Referring now to FIGS. 7 to 10 there will be described a further embodiment of the present invention wherein the resilient attachment members 12 are herein constituted by leaf springs 40. As hereinshown the leaf springs 40 are formed integral with the backing plate 41 which is molded of rigid plastic material. Each of the leaf springs 40 has a straight angulated extension section 42 and a free end connecting section 43. A hole 44 is provided in the free end connecting section 43 whereby to receive therein a peg 45 which is also integrally molded in the inner face 46 of the collector plate 47. The pegs 45 are disposed at predetermined positions whereby when the plates are disposed in facial aligned relationship the pegs 45 will enter into the holes 44 and then be fused thereto. When a load is applied in the corner portions or along the outer edges of the plates there will be flexion which will be detected by the piezoelectric compression transducer 48, as shown in FIG. 10.
It is further pointed out that the backing plate could be made of semi-rigid plastic and that the leaf spring parts profiled to provide the desired separation and spring rate. Furthermore, in order to prevent deterioration of the spring performance due to plastic fatigue; an insert molded metal leaf spring could be molded in the leaf spring section of the plate. Also, the free ends of the leaf springs can be connected to the connector plate by screws extending through the holes instead of using the pegs that are fused over.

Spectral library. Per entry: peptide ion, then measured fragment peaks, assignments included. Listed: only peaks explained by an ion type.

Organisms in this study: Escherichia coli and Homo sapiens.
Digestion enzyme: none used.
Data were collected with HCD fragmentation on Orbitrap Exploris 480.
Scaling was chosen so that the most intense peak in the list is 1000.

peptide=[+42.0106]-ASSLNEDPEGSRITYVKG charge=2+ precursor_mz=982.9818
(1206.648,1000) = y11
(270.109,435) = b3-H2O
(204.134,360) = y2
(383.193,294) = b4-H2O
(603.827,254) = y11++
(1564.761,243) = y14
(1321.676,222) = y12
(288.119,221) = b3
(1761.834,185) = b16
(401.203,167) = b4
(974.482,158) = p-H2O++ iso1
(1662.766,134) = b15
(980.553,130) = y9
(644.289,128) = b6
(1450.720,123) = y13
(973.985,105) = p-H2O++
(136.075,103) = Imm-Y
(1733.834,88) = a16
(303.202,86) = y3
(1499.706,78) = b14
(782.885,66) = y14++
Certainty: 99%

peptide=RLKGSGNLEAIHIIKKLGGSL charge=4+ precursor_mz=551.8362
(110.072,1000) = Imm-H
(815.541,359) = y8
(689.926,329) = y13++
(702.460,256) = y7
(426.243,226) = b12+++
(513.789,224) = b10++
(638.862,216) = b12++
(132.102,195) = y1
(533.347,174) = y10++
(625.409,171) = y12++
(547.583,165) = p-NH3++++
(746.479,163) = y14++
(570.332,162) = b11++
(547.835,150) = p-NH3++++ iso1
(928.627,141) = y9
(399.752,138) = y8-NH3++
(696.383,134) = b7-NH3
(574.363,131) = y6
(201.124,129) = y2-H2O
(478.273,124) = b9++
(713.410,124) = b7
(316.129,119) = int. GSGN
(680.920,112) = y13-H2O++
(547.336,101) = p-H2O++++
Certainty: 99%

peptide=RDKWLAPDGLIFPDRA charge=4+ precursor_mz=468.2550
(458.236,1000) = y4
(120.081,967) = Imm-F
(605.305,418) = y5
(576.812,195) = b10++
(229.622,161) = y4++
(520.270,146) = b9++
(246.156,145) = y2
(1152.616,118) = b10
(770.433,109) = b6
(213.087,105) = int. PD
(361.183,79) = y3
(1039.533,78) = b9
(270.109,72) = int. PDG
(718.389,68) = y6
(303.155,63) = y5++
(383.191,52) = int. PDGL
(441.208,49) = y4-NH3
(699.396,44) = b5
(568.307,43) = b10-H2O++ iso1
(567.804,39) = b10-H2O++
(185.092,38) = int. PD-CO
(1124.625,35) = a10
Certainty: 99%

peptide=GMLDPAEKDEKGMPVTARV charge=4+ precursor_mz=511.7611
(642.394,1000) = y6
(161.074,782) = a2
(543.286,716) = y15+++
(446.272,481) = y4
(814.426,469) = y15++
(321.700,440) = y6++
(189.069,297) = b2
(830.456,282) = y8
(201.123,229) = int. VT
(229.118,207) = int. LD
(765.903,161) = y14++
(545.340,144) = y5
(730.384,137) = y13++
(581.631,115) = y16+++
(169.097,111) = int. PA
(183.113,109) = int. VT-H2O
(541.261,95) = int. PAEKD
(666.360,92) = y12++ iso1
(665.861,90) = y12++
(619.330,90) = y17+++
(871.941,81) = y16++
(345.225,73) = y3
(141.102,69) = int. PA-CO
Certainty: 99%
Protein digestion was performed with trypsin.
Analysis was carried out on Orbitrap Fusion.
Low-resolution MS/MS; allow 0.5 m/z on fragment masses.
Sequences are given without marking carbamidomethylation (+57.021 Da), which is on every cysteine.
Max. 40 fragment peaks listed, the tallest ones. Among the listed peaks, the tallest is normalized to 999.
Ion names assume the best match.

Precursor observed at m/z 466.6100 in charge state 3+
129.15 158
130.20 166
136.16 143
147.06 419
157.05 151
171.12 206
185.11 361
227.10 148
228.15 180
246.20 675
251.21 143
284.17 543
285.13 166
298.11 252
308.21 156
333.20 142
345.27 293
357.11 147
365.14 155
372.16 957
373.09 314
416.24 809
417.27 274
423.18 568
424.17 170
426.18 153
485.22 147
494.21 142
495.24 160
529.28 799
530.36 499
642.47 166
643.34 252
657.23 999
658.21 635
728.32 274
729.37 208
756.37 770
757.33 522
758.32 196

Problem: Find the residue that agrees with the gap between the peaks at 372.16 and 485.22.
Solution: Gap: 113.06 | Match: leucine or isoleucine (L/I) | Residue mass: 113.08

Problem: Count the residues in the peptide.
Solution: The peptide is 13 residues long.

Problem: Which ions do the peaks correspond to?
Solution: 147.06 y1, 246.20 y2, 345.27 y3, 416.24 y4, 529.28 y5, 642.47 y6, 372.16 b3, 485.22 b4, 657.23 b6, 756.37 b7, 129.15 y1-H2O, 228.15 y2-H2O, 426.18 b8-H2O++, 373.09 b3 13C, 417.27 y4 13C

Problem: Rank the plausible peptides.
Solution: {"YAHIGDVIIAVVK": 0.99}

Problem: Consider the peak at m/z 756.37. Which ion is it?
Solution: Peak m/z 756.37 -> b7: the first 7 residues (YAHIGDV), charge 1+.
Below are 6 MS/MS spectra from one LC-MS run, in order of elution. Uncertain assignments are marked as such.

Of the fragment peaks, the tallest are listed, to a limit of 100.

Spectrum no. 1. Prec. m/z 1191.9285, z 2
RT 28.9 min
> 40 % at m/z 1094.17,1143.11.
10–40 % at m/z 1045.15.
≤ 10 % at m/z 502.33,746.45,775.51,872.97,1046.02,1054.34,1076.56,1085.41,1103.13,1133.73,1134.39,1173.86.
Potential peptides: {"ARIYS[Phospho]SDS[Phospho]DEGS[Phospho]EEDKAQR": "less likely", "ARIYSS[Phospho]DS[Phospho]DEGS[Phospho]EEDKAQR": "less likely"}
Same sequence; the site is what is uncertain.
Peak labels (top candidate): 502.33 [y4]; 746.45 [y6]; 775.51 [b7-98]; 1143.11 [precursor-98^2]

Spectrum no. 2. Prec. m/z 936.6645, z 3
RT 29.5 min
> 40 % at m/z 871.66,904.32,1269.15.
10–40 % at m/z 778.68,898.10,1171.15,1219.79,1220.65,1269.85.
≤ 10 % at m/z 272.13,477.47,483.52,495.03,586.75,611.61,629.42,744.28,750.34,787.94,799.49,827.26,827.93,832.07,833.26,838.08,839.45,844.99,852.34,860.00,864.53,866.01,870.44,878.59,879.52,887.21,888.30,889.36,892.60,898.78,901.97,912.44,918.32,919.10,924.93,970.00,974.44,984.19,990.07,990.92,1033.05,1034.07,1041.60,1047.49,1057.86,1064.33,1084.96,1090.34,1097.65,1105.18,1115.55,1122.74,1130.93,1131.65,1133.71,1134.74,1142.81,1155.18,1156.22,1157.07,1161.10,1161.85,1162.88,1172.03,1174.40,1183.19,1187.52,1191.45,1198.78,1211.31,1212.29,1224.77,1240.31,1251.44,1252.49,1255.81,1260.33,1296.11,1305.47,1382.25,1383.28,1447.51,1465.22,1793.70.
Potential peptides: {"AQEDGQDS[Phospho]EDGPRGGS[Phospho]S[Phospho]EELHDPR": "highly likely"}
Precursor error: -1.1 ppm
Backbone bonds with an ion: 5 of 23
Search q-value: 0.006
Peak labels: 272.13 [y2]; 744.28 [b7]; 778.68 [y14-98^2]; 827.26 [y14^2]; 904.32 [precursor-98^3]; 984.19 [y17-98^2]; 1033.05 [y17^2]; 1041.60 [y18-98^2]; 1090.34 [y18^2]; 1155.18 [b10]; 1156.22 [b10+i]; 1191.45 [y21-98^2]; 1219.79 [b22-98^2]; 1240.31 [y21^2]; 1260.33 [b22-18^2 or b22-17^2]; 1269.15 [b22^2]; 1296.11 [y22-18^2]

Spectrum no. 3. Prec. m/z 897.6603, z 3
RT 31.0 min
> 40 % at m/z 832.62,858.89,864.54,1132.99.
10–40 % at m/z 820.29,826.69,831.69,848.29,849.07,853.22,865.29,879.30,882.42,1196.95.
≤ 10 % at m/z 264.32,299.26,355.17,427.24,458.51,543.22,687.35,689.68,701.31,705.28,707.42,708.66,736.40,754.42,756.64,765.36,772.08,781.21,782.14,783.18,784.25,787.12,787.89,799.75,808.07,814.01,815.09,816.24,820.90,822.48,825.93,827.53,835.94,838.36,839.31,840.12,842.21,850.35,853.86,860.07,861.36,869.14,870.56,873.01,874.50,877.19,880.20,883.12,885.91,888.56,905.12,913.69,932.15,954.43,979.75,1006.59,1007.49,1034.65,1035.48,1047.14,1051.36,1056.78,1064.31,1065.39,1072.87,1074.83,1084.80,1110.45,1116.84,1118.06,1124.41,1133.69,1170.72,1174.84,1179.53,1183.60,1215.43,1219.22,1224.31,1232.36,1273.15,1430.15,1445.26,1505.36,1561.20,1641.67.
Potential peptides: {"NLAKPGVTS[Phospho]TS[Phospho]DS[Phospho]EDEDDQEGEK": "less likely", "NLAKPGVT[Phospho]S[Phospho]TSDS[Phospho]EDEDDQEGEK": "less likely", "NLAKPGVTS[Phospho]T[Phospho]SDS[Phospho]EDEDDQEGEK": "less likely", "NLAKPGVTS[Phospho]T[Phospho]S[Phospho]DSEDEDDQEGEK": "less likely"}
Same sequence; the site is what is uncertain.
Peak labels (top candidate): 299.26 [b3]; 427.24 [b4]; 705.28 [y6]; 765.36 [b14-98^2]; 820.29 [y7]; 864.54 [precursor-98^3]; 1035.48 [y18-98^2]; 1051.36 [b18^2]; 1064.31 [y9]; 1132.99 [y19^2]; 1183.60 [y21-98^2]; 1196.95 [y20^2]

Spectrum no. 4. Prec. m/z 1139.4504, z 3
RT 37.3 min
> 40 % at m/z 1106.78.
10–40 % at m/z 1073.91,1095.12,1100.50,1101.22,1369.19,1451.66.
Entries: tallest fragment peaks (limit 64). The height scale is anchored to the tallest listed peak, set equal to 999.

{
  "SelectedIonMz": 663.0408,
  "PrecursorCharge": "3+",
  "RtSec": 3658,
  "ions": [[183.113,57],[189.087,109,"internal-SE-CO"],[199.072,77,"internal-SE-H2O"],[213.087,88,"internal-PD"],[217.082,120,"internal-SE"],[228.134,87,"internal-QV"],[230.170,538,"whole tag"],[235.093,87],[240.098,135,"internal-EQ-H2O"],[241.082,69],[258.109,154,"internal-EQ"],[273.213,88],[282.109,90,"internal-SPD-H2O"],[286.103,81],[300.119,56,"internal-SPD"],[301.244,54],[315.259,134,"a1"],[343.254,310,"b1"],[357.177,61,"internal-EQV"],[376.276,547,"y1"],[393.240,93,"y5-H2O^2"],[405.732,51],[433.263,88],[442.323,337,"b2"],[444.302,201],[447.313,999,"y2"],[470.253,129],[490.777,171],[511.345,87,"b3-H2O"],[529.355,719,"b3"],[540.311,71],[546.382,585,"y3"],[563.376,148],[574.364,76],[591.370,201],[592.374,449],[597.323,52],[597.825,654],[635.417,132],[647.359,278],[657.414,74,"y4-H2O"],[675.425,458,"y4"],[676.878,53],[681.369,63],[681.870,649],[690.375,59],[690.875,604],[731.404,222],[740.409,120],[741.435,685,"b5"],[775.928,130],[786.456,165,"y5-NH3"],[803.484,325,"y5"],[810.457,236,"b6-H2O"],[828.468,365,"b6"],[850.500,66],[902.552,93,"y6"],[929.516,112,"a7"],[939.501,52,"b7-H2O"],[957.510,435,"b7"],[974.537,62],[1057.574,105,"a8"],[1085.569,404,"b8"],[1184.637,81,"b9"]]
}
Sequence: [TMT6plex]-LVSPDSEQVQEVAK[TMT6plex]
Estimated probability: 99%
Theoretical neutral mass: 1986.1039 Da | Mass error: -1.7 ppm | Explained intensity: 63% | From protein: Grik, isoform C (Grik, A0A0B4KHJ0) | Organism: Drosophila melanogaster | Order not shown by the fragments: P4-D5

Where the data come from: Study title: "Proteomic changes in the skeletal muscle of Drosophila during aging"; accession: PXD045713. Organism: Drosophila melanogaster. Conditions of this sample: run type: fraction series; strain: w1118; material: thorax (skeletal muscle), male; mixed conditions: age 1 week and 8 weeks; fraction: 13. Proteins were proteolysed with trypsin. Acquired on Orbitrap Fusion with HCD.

It is within the ambit of the present invention to cover any obvious modifications of the preferred embodiment described herein, provided such modifications fall within the scope of the appended claims.
|Cited Patent||Filing date||Publication date||Applicant||Title|
|US4657026 *||Jul 14, 1986||Apr 14, 1987||Tagg James R||Apnea alarm systems|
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|US6146332 *||Jul 29, 1998||Nov 14, 2000||3416704 Canada Inc.||Movement detector|
|Citing Patent||Filing date||Publication date||Applicant||Title|
|US20090054792 *||Jun 30, 2005||Feb 26, 2009||Shinichi Sato||Heartbeat/respiration sensor and body monitor employing same|
|U.S. Classification||600/534, 600/529, 600/595, 5/655|
|Jun 25, 2001||AS||Assignment|
Owner name: 34160704 CANADA INC., CANADA
Free format text: ASSIGNMENT OF ASSIGNORS INTEREST;ASSIGNORS:PINSONNAULT, MAURICE;DREDGE, DAVID;MAUFFETTE, CLAUDE;REEL/FRAME:011930/0684;SIGNING DATES FROM 20010620 TO 20010622
|May 22, 2007||FPAY||Fee payment|
Year of fee payment: 4
|May 6, 2011||FPAY||Fee payment|
Year of fee payment: 8
|Dec 3, 2012||AS||Assignment|
Owner name: LES DEVELOPPEMENTS ANGELCARE INC., CANADA
Free format text: NUNC PRO TUNC ASSIGNMENT;ASSIGNOR:3416704 CANADA, INC.;REEL/FRAME:029392/0432
Effective date: 20121003
|Apr 15, 2015||FPAY||Fee payment|
Year of fee payment: 12